Not suggesting that it's OK they're striking out this much. It's not, and any team would prefer to be making more contact than less. It's just that it hasn't really affected their run-scoring chances as much as you might think.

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What MLB's sliding scale proposal could look like from Phillies perspective

What MLB's sliding scale proposal could look like from Phillies perspective

Tuesday's meeting between MLB and the players' association kicked off an important week for a sport that knows it needs to quickly solve its financial battle and return to our screens.

According to multiple reports, the financial plan proposed to the players on Tuesday involved a sliding scale that would give the largest percentage of prorated salaries to players earning the least, and the smallest percentage of prorated salaries to players earning the most.

In simpler terms: If the players were to sign off on this plan, it would mean Bryce Harper ($27.5M in 2020) would get a lower percentage of his prorated salary than would Rhys Hoskins ($605,000).

The rationale of this reported proposal is pretty clear: There are so many more players earning close to the league minimum than there are superstars earning eight figures per year. If the players earning the least are given the highest percentage of their prorated salaries, it means a large chunk of the league would be close to earning what it would've if the March agreement regarding full prorated salaries remained untouched.

Let's use the Phillies as an example. In 2020, they were set to pay:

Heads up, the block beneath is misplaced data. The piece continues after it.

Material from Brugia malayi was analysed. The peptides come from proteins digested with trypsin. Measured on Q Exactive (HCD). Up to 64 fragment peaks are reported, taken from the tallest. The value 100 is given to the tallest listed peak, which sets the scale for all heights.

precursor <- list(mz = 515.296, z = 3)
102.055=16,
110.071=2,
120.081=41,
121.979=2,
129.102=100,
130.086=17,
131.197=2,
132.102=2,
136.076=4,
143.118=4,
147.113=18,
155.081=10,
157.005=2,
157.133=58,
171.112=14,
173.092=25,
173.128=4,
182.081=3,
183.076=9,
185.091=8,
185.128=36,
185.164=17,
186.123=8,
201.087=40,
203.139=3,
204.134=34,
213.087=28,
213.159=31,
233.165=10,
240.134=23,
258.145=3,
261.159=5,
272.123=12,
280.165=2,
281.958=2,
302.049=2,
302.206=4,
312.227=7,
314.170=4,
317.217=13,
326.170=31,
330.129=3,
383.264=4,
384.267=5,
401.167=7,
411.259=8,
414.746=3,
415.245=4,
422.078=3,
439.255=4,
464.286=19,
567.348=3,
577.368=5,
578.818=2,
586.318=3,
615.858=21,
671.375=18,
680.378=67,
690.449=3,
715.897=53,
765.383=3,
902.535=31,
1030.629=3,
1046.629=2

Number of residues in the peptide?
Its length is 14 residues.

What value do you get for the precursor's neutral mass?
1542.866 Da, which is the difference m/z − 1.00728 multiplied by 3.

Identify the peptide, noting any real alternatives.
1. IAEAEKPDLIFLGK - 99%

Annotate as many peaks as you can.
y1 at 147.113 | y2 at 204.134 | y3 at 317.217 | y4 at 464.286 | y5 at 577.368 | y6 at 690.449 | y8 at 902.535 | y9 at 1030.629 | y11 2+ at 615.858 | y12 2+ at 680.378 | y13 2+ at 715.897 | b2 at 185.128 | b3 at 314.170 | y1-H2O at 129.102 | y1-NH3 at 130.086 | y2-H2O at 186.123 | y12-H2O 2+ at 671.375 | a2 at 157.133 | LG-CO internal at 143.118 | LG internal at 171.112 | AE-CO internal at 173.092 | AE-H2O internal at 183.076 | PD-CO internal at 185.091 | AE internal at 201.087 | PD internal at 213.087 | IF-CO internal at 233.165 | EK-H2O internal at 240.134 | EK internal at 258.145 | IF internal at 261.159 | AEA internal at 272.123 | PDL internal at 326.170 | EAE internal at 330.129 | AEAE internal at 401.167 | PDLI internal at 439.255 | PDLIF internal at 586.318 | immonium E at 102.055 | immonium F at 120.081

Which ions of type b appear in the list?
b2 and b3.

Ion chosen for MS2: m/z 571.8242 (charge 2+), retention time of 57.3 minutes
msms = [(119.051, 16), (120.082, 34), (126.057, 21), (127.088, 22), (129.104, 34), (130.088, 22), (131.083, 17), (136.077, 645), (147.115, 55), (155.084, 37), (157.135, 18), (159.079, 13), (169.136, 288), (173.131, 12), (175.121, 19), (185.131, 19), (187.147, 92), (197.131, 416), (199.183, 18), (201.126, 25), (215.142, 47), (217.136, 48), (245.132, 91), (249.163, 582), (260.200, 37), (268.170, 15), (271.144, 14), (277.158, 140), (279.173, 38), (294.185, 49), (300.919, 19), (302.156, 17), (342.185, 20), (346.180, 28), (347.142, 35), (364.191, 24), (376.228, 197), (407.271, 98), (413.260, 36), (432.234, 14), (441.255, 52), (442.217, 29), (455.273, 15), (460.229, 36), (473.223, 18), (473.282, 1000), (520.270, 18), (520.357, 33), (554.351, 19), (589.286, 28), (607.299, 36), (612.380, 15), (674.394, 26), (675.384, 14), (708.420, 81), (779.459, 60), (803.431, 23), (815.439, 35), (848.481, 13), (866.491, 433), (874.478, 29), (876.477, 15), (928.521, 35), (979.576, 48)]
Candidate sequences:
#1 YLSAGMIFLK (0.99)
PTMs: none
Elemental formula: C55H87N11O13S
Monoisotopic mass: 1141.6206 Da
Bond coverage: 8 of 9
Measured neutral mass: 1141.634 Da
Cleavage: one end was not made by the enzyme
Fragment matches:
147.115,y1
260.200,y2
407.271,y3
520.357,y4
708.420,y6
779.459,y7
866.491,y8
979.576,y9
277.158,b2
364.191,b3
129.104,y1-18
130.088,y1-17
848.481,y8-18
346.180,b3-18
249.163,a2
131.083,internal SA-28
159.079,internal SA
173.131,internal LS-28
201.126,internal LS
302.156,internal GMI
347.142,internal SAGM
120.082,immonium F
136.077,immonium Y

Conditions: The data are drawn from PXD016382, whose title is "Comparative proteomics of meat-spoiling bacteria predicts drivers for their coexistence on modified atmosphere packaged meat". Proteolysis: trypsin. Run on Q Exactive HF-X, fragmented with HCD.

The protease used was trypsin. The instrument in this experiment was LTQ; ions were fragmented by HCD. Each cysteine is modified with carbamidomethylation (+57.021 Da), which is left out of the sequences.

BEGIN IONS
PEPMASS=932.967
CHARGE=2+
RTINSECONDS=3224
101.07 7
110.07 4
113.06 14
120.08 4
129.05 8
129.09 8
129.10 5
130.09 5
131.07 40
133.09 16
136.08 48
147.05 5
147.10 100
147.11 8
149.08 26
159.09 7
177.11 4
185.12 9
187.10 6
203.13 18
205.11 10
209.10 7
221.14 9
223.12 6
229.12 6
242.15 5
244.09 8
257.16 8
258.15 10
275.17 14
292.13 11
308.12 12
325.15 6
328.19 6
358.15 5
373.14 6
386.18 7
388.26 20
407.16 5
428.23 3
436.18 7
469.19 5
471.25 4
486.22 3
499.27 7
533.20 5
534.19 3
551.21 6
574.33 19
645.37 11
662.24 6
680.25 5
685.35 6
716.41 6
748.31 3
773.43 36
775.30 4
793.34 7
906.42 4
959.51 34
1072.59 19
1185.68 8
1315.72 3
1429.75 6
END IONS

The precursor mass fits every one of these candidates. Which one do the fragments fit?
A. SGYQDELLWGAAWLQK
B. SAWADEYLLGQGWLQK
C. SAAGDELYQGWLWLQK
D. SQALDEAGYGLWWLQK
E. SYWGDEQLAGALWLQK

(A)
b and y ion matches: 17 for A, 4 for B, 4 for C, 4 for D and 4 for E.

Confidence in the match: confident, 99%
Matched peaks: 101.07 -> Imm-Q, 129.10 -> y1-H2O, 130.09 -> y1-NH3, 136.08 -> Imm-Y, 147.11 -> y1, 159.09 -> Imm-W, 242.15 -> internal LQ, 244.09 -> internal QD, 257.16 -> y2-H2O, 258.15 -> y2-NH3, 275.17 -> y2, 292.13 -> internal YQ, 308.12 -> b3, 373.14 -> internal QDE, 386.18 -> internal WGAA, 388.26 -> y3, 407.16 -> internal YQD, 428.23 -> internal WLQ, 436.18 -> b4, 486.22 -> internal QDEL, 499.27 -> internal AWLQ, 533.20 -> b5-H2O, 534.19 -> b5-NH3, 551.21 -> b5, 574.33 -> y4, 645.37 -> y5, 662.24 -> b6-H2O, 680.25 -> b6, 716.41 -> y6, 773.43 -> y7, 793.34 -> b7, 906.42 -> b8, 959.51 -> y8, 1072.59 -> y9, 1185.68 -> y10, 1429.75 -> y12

• Bryce Harper just over $27.5M
• Zack Wheeler $21.5M
• Jake Arrieta $20M
• Andrew McCutchen $17M
• Jean Segura $14.85M
• Didi Gregorius $14M
• David Robertson $11M
• J.T. Realmuto $10M

They have seven more players set to make between $1.5 million and $8.5 million. The remaining 25 players on the 40-man roster, plus all the non-roster invitees and pre-arbitration players, all fall below that line.

This, from Joel Sherman of the NY Post, paints a slightly clearer picture of how it could shake out:

One person who had been briefed on the proposal said the expectation is that players due to make $1 million or less in 2020 would be made close to whole on a prorated basis for games played. Thus, if someone were making the MLB 2020 minimum of $563,500 and 82 regular-season games (almost exactly half a season) were played, they would receive roughly half their pay, about $282,000.

But players at the top of the pay chain such as Gerrit Cole and Mike Trout would get less. If that were in the 50 percent range — as an example — then Cole, who was due $36 million, this year would receive half of about the $18 million he would be due for half a season or roughly $9 million.

From a Phillies perspective, if those percentages are close to accurate, it would mean Harper would earn somewhere around $6.9 million of his $27.5 million salary. For Wheeler, that number would be about $5.4 million. For Arrieta, $5 million. And so on.

That is just an example, though. It is currently unclear how many different prorated tiers there would be, what the percentage would be for each, and whether the players would even sign off on this.

However, there are other factors at play. MLB could also elongate what we expected to be an 82-game season to closer to 100 games. The additional revenue of more games on local and national TV could mean a slightly higher percentage of salaries for players.

And, per the Post, "there also would be a kicker in which the players would receive a greater percentage of the salaries if the postseason is played — MLB receives the lion’s share of its national TV money from the playoffs."